Why Don't I Exercise?

You get all psyched to start a new exercise routine, but over time, your momentum grinds to a halt. It just seems like too much work! Find out how to stop the roller-coaster ride and stick with an exercise program.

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Every day Maura Diner argues with herself about whether to exercise. For 45 minutes, she goes back and forth. "I usually lose the argument and head for the refrigerator," Maura says. "I want to exercise, but I constantly struggle with it."

Maura is not alone. Despite the well-documented health benefits of exercise, 60 percent of adults fail to exercise regularly, according to the Centers for Disease Control and Prevention. If you find that you have difficulty sticking with some kind of physical activity, you may have developed an emotional resistance to exercise. Such barriers can develop at any time in your life.

All humans are designed to move. Exercise is vital to our physical and psychological well being. For people with diabetes, it's an important way to keep blood glucose under control. Being physically active is an innate drive, even if yours has gone dormant. Think back to your childhood, and remember what you liked to do. You didn't "exercise"; you played.

"I used to ride my bike, play in the park, splash in pools, build forts in trees, and didn't want to go home until I had to. But now the thought of doing any physical activity makes me tired," says Saral Burdette, a minister in Santa Barbara, California. Somewhere along the line, "playing" became "working out" for Saral, and she became inactive.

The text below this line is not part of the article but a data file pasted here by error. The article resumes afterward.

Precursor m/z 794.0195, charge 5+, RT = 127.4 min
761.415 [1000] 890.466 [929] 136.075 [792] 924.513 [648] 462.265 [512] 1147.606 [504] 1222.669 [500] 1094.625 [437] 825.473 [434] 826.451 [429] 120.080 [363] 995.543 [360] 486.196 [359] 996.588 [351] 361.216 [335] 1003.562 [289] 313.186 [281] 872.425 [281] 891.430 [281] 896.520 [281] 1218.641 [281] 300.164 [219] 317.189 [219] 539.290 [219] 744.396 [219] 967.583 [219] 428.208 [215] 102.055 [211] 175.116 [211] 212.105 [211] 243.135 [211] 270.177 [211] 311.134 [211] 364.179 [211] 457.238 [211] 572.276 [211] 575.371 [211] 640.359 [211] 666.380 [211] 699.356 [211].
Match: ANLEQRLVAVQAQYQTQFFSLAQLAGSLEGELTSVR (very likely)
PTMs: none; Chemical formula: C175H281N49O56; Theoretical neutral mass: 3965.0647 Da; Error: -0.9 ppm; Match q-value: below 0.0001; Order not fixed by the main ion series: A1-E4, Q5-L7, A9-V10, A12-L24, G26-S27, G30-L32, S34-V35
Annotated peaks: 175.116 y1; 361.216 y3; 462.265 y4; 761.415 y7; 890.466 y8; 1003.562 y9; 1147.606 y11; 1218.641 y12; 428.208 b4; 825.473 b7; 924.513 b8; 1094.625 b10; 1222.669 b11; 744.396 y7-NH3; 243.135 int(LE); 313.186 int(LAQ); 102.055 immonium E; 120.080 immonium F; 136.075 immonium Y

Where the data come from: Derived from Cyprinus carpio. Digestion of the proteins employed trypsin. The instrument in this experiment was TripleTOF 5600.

Experts call this pattern of making and quitting plans "exercise resistance." But what causes it? Many life changes -- limited time, demanding careers, family responsibilities, or illness -- create shifts in our drive to exercise. Barriers to exercise can also result from emotional blocks. "The root of most weight problems or any problems that relate to lack of motivation is buried deep within," says exercise physiologist and certified personal trainer Bob Greene, who has worked with Oprah Winfrey on eating and exercise issues.

Some common childhood events that change a person's perception of exercise include negative experiences with coaches, team sports, playground games (being picked last), or well-meaning family members who nagged about exercise. Sometimes people who were athletes as children or teens feel burned out or lost after their competitive years end. Often, puberty and body changes bring a change in exercise patterns.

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